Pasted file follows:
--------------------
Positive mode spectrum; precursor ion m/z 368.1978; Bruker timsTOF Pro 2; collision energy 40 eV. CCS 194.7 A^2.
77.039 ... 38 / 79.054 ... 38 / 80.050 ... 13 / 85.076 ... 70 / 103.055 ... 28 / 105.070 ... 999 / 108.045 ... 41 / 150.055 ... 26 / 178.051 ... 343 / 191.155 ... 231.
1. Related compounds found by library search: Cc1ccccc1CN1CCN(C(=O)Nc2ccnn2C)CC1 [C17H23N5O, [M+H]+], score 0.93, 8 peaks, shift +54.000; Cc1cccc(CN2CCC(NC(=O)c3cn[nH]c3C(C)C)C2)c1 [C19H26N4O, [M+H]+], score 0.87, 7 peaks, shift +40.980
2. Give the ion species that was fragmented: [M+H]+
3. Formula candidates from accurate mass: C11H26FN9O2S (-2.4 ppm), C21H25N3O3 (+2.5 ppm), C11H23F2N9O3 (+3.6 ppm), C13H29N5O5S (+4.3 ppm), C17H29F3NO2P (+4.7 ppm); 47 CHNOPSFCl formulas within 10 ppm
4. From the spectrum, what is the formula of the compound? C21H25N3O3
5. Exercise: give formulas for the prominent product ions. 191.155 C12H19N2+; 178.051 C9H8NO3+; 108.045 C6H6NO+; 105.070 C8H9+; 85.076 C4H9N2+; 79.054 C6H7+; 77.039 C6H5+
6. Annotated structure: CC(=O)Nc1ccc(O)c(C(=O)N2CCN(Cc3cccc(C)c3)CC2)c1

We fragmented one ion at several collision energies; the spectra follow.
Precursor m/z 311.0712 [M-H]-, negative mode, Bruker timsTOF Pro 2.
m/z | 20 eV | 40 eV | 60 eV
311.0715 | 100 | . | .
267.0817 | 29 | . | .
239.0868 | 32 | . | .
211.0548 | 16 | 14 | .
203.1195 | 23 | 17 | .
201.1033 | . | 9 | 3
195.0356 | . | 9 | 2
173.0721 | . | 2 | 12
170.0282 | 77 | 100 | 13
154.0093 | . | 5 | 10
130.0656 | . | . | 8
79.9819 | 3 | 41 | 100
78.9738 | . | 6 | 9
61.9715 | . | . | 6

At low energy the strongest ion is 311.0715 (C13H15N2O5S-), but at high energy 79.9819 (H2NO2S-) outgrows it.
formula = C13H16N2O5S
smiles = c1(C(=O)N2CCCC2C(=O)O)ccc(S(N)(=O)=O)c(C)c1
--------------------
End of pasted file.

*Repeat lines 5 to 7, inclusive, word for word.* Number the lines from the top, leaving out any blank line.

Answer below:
3. Formula candidates from accurate mass: C11H26FN9O2S (-2.4 ppm), C21H25N3O3 (+2.5 ppm), C11H23F2N9O3 (+3.6 ppm), C13H29N5O5S (+4.3 ppm), C17H29F3NO2P (+4.7 ppm); 47 CHNOPSFCl formulas within 10 ppm
4. From the spectrum, what is the formula of the compound? C21H25N3O3
5. Exercise: give formulas for the prominent product ions. 191.155 C12H19N2+; 178.051 C9H8NO3+; 108.045 C6H6NO+; 105.070 C8H9+; 85.076 C4H9N2+; 79.054 C6H7+; 77.039 C6H5+